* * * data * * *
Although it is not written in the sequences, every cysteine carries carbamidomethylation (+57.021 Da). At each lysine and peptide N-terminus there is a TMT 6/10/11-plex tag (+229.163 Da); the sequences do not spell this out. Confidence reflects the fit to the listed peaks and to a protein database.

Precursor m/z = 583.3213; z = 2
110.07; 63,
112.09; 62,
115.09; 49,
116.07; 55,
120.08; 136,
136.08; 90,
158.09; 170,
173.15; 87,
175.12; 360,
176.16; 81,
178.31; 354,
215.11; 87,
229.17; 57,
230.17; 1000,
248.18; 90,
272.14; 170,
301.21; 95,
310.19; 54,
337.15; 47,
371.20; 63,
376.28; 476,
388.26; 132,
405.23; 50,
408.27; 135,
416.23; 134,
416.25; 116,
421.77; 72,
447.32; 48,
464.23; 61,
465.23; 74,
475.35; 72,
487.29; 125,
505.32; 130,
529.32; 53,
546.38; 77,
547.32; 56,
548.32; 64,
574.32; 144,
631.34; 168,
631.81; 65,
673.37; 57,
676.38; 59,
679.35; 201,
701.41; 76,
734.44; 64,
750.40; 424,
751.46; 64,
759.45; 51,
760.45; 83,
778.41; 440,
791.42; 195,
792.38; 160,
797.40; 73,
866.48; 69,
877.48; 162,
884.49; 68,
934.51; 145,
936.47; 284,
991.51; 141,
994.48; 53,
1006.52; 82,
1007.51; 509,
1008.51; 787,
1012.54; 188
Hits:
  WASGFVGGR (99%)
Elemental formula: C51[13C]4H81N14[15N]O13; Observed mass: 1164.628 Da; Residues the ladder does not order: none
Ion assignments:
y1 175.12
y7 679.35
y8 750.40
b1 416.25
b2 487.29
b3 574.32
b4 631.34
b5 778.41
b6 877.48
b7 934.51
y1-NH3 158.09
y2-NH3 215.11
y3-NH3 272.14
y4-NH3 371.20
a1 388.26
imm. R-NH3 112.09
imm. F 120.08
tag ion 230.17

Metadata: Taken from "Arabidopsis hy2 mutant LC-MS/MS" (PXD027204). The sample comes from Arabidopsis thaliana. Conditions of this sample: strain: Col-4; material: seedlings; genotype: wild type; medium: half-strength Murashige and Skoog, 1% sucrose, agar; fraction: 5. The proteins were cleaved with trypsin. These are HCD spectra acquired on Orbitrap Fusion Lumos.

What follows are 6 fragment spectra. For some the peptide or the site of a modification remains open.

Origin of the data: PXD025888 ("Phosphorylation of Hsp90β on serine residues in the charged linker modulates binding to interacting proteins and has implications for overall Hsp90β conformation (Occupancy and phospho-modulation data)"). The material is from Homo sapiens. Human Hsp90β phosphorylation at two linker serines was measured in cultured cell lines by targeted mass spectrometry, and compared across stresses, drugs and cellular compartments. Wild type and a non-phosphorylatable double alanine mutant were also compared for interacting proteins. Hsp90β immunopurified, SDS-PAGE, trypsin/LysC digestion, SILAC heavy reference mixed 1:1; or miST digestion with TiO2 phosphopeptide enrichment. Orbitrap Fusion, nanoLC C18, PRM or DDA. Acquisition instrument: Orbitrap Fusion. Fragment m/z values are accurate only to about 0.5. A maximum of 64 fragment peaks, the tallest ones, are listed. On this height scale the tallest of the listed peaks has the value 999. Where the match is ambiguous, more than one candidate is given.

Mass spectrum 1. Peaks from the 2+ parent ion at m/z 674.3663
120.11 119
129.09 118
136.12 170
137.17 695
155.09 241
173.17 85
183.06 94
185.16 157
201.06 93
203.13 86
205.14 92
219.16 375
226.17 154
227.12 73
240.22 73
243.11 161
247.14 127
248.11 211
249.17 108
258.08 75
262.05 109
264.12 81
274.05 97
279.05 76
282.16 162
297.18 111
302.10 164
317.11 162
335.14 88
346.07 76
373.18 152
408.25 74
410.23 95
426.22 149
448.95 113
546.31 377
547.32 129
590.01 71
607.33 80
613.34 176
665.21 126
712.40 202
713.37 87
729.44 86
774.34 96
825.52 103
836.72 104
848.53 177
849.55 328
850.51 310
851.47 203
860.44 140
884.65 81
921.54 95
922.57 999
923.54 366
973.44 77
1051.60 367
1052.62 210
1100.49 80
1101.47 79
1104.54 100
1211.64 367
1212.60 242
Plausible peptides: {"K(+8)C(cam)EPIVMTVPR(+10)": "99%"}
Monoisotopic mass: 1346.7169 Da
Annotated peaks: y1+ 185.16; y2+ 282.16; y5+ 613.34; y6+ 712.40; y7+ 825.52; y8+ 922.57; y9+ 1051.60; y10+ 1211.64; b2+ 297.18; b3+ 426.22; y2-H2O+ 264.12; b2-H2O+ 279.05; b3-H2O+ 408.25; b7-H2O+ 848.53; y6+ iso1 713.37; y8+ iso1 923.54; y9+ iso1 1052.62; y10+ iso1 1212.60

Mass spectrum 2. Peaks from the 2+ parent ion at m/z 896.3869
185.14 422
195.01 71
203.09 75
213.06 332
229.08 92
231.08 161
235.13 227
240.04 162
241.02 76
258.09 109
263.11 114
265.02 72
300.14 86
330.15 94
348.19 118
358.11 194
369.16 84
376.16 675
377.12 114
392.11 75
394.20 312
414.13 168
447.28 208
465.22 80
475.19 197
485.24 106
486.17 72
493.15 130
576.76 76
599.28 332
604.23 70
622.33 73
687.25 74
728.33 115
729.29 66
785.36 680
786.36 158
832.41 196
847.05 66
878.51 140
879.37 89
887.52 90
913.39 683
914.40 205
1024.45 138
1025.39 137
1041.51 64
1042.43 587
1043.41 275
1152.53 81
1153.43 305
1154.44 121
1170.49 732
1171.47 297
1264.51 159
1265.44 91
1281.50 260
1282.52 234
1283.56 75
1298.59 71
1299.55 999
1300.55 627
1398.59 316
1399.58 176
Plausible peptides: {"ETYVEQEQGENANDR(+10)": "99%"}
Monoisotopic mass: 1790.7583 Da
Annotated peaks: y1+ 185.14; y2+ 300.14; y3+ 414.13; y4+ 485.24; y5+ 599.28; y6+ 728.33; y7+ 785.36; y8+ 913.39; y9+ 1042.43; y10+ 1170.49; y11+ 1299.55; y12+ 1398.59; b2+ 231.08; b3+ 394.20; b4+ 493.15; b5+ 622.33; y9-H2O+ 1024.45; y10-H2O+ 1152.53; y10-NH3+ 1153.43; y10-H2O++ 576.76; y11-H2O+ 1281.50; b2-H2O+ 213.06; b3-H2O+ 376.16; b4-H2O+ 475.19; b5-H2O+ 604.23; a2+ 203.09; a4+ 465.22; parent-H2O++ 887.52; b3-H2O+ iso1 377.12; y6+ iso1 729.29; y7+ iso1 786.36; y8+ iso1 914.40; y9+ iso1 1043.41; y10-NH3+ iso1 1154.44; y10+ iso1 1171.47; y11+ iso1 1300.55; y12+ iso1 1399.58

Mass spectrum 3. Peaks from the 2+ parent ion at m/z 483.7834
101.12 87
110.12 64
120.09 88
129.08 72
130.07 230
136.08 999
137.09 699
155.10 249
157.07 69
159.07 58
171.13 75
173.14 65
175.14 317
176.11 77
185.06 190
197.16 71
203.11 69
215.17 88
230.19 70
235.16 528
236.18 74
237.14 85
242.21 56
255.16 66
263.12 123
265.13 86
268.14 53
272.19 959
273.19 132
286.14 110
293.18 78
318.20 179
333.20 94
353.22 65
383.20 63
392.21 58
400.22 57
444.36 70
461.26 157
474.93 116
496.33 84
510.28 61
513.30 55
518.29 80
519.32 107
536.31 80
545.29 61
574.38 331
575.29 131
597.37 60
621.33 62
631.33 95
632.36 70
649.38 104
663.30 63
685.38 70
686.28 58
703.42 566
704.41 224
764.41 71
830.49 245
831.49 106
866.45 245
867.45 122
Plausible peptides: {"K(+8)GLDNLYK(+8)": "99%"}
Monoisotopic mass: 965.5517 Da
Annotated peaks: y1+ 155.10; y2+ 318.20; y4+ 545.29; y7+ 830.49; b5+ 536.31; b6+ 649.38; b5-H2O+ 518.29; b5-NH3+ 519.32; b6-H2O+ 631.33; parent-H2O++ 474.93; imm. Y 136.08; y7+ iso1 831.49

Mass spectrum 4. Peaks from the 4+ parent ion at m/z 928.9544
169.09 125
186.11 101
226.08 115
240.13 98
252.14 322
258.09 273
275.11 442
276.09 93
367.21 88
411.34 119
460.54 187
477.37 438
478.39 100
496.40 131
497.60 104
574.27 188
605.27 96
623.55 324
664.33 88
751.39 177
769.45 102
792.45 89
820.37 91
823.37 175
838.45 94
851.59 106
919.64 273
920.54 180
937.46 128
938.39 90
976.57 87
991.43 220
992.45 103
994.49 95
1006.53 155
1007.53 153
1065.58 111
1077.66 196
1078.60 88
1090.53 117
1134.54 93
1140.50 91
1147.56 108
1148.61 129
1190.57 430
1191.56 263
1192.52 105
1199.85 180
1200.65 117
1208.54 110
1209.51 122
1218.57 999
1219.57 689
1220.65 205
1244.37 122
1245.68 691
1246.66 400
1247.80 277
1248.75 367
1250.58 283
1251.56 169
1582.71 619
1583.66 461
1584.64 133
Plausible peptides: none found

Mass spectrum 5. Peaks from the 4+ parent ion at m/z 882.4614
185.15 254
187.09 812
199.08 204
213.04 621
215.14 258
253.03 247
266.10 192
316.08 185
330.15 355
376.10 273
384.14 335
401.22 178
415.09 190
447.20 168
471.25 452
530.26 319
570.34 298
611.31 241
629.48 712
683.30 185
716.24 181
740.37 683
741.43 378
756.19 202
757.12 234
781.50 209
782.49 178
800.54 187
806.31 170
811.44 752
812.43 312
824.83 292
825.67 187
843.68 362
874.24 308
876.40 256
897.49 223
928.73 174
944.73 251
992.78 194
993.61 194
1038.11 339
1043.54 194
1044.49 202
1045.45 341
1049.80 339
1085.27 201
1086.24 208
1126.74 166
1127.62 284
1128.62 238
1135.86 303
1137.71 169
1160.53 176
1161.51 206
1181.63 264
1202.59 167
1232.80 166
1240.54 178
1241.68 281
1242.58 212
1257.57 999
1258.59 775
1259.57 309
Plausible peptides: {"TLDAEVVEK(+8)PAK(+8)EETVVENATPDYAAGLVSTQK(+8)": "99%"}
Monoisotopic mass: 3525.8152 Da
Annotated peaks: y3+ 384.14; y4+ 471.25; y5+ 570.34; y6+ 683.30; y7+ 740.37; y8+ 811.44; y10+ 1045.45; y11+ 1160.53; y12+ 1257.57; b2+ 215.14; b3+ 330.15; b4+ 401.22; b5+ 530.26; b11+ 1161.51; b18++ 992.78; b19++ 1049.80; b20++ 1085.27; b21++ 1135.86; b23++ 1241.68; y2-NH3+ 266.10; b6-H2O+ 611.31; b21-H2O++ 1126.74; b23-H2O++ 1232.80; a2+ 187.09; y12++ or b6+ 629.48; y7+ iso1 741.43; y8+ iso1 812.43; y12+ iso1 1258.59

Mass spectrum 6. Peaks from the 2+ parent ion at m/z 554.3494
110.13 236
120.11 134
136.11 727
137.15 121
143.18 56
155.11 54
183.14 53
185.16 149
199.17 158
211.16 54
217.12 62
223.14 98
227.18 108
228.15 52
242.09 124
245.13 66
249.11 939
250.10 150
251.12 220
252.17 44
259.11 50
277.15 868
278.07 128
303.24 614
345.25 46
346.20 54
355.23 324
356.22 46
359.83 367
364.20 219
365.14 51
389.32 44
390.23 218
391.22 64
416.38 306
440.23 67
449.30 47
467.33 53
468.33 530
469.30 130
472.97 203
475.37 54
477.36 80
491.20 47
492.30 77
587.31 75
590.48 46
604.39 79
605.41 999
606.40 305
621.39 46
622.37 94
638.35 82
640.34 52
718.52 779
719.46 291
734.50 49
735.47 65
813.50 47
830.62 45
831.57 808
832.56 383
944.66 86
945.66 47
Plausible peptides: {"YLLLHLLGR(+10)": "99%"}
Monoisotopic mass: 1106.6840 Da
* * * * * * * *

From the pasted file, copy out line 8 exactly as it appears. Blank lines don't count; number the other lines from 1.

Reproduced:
136.08; 90,